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Startup financing cycle: Diagram of the typical financing cycle for a startup company

Equilibrium models are central to mainstream economics, and exclude entrepreneurship. Joseph Schumpeter and Israel Kirzner argued that entrepreneurs do not tolerate equilibrium.

Studies about entrepreneurs in Economics, Psychology and Sociology largely relate to four major currents of thought. Early thinkers such as Max Weber emphasized its occurrence in the context of a religious belief system, thereby suggesting that some belief systems do not encourage entrepreneurship. This contention has, however, been challenged by many sociologists. Some thinkers such as K Samuelson believe that there is no relationship between religion, economic development and entrepreneurship. Karl Marx considered the economic system and mode of production as its sole determinants. Weber suggested a direct relation between the ethics and economic system as both intensively interacted. Another current of thought underscores the motivational aspects of personal achievement. This overemphasized the individual and his values, attitudes and personality. This thought, however, has been severely criticized by many scholars such as Kilby (1971) and Kunkel (1971).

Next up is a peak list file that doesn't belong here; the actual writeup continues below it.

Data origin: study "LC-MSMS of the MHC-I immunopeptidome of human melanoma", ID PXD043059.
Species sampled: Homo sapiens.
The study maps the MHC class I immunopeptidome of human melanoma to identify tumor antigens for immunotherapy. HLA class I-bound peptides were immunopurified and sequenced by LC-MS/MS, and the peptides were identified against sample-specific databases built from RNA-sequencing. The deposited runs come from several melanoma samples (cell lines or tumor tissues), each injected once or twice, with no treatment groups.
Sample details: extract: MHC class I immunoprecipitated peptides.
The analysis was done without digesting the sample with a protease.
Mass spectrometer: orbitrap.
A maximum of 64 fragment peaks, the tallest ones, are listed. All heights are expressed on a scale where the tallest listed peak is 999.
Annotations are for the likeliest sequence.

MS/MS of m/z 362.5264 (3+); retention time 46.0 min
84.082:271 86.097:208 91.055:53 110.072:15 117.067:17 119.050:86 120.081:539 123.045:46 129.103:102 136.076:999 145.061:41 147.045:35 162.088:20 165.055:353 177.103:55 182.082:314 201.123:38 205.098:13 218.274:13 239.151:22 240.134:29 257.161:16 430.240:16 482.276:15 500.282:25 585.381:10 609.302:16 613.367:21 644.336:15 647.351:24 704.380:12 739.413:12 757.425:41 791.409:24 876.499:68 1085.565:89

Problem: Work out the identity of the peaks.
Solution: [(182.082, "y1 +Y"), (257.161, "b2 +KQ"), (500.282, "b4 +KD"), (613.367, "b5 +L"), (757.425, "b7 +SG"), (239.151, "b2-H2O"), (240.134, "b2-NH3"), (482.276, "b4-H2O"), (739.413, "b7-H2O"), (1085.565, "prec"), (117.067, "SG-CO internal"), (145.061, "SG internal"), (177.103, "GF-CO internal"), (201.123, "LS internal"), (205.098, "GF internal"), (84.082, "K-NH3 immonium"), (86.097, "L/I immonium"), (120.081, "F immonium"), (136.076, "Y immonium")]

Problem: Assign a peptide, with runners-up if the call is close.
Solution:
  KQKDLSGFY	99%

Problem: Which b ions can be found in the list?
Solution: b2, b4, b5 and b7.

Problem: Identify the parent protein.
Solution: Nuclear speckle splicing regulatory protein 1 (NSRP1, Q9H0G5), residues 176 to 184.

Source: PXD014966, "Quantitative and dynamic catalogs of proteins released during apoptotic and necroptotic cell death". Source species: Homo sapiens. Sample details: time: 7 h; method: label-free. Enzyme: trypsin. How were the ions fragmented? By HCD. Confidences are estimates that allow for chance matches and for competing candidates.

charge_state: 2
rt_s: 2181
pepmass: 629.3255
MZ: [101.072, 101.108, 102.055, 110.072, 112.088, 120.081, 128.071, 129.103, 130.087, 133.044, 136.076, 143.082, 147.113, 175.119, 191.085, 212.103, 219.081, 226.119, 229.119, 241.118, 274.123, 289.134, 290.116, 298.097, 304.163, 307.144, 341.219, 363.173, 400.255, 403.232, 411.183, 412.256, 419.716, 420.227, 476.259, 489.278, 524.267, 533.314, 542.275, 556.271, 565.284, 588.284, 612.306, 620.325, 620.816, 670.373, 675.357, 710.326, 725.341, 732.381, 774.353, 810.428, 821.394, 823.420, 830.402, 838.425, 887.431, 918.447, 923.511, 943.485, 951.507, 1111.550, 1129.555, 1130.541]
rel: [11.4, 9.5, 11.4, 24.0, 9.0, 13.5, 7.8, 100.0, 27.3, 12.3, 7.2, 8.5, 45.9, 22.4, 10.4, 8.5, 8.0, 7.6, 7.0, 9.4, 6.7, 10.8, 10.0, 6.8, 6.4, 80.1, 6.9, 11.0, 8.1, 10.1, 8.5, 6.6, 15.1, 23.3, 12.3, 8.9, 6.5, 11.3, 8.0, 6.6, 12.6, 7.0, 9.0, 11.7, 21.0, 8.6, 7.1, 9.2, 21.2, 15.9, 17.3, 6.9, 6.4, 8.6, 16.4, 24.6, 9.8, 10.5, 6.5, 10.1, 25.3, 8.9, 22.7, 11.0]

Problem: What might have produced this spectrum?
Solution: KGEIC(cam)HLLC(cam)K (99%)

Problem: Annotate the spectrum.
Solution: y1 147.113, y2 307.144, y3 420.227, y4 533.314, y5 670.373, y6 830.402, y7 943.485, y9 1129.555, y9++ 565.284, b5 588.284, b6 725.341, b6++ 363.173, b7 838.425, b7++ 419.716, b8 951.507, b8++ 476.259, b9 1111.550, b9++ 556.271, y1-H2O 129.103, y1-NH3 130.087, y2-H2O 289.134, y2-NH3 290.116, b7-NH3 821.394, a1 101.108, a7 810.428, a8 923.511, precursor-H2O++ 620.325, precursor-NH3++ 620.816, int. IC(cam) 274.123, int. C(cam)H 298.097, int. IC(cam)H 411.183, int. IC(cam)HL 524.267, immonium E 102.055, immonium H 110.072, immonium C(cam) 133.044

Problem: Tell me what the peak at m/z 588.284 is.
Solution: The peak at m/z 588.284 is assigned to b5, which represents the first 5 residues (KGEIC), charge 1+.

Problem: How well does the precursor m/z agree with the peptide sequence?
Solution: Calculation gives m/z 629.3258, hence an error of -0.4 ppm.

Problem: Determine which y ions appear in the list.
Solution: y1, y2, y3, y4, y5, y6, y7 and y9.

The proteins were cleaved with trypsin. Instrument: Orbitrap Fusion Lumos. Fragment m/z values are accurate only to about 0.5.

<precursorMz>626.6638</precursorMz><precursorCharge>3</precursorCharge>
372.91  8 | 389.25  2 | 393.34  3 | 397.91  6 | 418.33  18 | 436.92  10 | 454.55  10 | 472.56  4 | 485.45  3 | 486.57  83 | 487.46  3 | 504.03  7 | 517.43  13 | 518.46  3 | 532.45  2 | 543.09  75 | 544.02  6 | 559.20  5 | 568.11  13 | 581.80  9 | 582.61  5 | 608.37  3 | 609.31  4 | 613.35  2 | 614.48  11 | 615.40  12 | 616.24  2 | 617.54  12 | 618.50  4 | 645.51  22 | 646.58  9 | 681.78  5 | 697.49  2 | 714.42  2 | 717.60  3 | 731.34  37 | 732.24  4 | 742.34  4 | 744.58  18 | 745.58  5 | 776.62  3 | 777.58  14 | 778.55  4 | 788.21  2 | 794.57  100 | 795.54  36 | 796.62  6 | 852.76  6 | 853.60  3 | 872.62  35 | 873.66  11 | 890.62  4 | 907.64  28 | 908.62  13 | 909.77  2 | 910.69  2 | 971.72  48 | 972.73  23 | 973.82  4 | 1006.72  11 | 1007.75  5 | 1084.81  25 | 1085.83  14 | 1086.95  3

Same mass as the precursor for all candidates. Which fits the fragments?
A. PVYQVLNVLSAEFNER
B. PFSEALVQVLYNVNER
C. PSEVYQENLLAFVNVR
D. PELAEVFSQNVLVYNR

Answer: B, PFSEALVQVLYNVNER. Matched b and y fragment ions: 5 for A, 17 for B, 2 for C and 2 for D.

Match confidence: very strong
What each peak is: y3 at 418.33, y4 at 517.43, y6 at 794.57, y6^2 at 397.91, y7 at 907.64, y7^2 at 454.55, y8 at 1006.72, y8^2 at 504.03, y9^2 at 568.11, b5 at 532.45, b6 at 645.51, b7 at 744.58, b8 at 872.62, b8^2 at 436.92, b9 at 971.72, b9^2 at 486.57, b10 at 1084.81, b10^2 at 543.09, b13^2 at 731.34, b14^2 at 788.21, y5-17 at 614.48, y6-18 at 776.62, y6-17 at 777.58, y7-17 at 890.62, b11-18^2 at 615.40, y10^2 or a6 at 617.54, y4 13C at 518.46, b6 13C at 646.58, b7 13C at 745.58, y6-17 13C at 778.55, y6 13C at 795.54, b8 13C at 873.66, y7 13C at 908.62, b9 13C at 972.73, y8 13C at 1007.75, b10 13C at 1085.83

Economists of the 1930s and the Acknowledgement of Entrepreneurship